The race is dedicated to the Virgin Mary. It happens twice a year, once on 2 July, the feast of the Visitation, and on 16 August, the day after the Assumption. The latter date acknowledges her help in a Sienese victory over Florence in 1260, at the battle of Monteaperti; the former recalls an occasion when a statue of the Madonna di Provenzano deflected a bullet fired by a Spanish soldier and saved a Sienese life. A Mass is held before it starts, and the archbishop blesses the participants from his window by the cathedral. The first thing that happens when the July race is won is a " Te Deum" sung in the Provenzano church. In August the venue is the Cathedral, but the hymn is the same.

But the race is also a reminder of days of tournaments and military games fought out in the streets of the city, of jousts and even bull-fights. Although elaborate efforts are made to ensure that everything is fair and above board, it is no secret that enmities exist between various factions, and that jockeys are paid not merely to win – but to ensure that the enemy loses. They are issued with bull-hide whips as they enter the piazza for the race – but there are no restrictions on what they do with them. Other horses and jockeys are fair game. They wear tin helmets under their coloured silk caps. Ten contrade will compete, in strict rotation, for there is room for only 10 horses to run. Preparations begin months in advance, but tension really starts to mount in the last four days before the race, when the old terracotta stones around the edge of the Campo are covered by several layers of sand and water, creating a hard tufa that affords some grip to the horses.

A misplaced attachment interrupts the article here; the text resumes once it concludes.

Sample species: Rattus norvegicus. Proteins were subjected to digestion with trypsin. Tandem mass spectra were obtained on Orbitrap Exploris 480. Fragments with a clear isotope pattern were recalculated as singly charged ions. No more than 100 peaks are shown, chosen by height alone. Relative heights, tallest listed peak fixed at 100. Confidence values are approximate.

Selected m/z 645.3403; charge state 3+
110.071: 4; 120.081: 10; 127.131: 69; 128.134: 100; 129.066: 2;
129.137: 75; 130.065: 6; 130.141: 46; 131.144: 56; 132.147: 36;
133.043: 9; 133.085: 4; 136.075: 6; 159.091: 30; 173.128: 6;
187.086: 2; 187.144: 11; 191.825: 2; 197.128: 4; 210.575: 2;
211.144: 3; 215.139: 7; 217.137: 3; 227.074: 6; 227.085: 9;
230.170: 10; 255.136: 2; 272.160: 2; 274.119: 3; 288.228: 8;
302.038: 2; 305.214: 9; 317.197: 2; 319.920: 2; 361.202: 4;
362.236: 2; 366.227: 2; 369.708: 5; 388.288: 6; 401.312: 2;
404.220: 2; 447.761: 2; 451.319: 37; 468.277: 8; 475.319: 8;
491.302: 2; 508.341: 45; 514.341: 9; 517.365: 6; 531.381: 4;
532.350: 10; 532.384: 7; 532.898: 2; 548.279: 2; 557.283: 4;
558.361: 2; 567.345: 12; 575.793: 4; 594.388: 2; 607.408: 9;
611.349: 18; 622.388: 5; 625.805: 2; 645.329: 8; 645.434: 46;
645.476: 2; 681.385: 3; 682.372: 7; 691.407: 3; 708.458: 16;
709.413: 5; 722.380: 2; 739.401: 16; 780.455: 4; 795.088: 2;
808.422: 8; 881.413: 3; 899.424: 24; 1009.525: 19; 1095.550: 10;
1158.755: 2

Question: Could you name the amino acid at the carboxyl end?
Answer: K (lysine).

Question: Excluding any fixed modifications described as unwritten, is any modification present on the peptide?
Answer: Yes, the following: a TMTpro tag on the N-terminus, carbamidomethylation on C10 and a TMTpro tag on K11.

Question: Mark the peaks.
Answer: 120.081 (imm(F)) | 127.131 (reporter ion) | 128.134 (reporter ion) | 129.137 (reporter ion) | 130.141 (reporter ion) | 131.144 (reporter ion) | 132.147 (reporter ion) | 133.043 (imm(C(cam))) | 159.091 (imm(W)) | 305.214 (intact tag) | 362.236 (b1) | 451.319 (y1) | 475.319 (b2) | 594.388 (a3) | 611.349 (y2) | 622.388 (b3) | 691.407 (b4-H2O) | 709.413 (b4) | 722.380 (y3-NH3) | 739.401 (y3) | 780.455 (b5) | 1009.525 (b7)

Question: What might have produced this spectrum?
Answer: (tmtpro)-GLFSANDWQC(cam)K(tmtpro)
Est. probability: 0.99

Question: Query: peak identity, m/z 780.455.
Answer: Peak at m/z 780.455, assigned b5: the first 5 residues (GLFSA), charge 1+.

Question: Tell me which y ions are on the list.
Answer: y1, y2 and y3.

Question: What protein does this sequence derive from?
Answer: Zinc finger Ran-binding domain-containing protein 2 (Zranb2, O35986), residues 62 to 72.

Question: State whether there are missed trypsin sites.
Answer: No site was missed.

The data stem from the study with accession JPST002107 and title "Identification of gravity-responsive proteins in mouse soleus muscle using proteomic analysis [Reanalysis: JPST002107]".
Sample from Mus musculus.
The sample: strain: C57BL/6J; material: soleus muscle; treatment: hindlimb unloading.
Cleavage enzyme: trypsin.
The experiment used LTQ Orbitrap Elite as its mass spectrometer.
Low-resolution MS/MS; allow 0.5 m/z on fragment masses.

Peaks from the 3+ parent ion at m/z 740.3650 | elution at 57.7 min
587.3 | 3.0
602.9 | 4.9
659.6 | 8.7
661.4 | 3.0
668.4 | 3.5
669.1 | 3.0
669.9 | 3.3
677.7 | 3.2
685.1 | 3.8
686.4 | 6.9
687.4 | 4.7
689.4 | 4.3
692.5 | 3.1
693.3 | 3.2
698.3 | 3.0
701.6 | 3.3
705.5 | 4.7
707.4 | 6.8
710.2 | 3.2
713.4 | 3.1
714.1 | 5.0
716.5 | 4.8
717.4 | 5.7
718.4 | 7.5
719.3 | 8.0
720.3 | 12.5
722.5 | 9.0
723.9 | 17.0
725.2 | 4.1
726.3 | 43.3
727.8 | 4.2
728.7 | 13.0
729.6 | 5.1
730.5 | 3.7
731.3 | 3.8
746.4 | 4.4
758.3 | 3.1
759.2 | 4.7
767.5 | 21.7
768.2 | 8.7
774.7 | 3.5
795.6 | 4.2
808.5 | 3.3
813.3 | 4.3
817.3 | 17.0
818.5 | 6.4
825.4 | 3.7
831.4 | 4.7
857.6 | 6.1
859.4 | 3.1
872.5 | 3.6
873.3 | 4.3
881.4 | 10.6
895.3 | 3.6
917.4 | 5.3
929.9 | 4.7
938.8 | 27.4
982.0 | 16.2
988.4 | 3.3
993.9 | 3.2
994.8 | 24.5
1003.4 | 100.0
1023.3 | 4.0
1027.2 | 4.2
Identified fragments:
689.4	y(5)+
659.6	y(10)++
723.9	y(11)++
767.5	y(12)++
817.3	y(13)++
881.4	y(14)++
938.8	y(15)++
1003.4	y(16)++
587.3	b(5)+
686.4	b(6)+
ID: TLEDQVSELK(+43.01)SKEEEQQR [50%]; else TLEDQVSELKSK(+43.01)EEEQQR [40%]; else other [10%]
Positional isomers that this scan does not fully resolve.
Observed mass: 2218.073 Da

Though it is a dizzyingly steep and angular course, serious accidents are rare. As my teacher, Raffaele, remarked, the jockeys are scarcely human: "If you or I fell from a horse in the Palio, we'd be a month in hospital: these fellows jump up and walk away." They certainly love their horses. Should one be injured, there is a special horse-hospice where every effort is made to restore it to health, and where it may eventually spend its declining years – sometimes as a mount for the disabled.

The next stage is for 30 or so animals to be put through their paces on the track. The Sienese watch avidly, in the piazza or on television, looking out for the likeliest runners. It is not so much speed that they need as agility and strong legs. And they tend to prefer mares or geldings, especially since 1999 when, as Giancarla elegantly put it "a stallion fell in love with a beautiful mare and just followed her".

Eventually, 10 horses are selected, numbered and paraded and the draw begins. Lots are drawn, and each horse is assigned to a contrada. A cheer went up when Chiocciola (the caterpillar) drew Brento, the favourite ride, and the Chiocciolini rushed down to take him away to their stable. Valdimontone (the ram) were pleased with their bay gelding, Elimia, while Oca (the goose) was less thrilled with Fedora Saura, a mare without much form. When all is settled, the horses are taken back to the contrade to be prepared.

After that, negotiations begin for the jockeys. They, too, need strong legs for they will ride bareback in slippery silk Andy Pandy suits on sweating horses. Again, some are favourites and everyone wants them. Each is known by a nickname –"ponytail", or "trinket" for example – and each has the right to choose his mount. Large sums are offered, and tentative choices made. After that come the trials, when the horses run again and again around this track, getting used to it, and allowing jockeys to change their minds, which they often do.